Our first trip to the Deli led to invitations to the compound, a five-building campus perched on a garden overlooking the Flatirons. We arrived in character: young, impressionable students ready to jump into an organization that could give us meaning. Soon after we arrived we started to see darker things. The abuse detailed in the “Authority Teachings,” a manual written by Spriggs on the group’s beliefs and practices of child-rearing, became real to us.
The research Nicole and I pored over showed a clear pattern that was hurting children physically and manipulating people’s self-esteem to reduce them into something incapable of surviving without the community. It was gaslighting. Experts Nicole interviewed in her story confirmed that for us.
When we arrived we were greeted with a torrent of clapping and offerings of a mystery tea, which I refused. Our safety plan dictated neither of us would eat the same thing. We prepped safe-words and contacted friends to ask that they call the police if they didn’t hear from us by a certain time.
Our time there was dominated by prayer and dining. Men held most of the speaking time and the children sat quietly to the side. Nicole pointed out a strange practice: the kids were frequently going into the bathroom, always escorted by an adult. Inside, Nicole found wooden rods, similar to what the documents describe as tools to hit children.
The bathrooms were right off the main room — a cream white-walled hall filled with members praying, dancing and communing in their faith. Like the deli, the compound was simple and homey, with wood accents, soft light and acoustic music. Members kept an eye on us. Their hospitality was insurmountable with repeated offers of their dark milky brown tea.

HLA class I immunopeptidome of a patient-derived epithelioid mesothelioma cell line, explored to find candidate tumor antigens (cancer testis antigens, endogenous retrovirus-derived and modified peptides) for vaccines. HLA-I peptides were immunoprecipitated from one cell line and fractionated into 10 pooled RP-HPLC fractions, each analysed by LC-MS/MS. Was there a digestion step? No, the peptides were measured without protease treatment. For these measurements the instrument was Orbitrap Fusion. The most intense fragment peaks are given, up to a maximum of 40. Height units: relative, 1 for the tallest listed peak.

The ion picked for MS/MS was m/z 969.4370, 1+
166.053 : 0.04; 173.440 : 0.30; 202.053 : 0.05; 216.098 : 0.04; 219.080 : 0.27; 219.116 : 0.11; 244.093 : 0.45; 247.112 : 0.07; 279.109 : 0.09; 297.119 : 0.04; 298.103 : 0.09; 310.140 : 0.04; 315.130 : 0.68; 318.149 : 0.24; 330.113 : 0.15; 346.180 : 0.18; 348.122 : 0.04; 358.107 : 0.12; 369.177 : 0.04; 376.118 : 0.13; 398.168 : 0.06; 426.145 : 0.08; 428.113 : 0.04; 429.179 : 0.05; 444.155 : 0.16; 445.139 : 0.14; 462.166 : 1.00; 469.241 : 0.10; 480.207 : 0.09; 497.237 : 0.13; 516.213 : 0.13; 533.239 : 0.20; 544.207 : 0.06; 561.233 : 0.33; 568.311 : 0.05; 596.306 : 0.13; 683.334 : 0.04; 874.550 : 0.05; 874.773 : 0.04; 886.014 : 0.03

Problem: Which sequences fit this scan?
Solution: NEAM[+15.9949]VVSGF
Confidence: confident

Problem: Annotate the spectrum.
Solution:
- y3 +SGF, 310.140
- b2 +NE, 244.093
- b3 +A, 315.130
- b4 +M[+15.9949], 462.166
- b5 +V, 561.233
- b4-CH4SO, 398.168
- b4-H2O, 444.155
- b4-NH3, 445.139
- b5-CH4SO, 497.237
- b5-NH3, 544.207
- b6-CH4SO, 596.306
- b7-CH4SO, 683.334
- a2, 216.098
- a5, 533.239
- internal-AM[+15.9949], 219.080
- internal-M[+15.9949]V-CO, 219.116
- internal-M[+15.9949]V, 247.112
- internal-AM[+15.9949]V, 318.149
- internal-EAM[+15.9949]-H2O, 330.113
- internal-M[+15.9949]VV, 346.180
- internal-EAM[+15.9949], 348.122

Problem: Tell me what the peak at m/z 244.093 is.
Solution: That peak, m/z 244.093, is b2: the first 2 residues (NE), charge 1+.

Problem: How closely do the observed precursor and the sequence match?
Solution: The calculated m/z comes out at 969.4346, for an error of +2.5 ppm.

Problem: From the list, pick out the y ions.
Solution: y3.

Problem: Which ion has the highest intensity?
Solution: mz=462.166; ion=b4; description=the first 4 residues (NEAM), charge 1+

The visit included an eerily perfect garden tour with an orange-hued sunset and an introduction to their history in Boulder. In other circumstances, it would be a pleasant evening at a rural outpost overlooking our college town. But there was something off. They seemed to speak a language with their bodies which we couldn’t understand. The leader passed us off between members to continue our tour through their garden and through their view on life.
Simple questions, like asking the only other girl near our age what she was going to do once she turned 18 and presumably graduate high school turned awkward. “I guess … I’ll stay here,” she said. While she paused in her answer she looked at the adults around the room, seemingly looking for approval. The second time we came back, we saw her in tears, alone in the kitchen.
The sense of the division between the community and outsiders was palpable. They talked about “backstabbings” and cautioned one another of those who would hurt them. They couldn’t trust anyone or anything. I saw an extreme amount of control, especially over their kids.
Ultimately, Nicole and I could (and did) drive away. We left while others, especially the children, could not. Maybe they wanted to stay, but even if they did it seemed like they have never known another life and had no means to leave. In the Twelve Tribes, everyone has someone above them.
Researching this story brought Nicole and I face to face with deep questions about this community and about our own. When does connection become abusive? How strong is too strong of a bond? How much belief is too much belief, especially when that belief involves hurting children?
Nicole found the answers to many of the news-related questions we had. But many of the philosophical answers ultimately are for you, the reader, to find.
A few months after our undercover trips to the compound, I took one last visit to the Yellow Deli. I was curious as to how they would treat me after not seeing me for months. Three things happened: they remembered my name, they invited to drive me to a wedding that weekend in Kansas and they sent me home with a free peanut butter energy bar that was better than any Clif Bar I’ve ever tasted. It was strange.
Click here to read the CUI’s investigative story on the Yellow Deli.
Contact Lauren Sandal, who contributed research to the CUI’s investigative story into the Yellow Deli story, at Lauren.Sandal@colorado.edu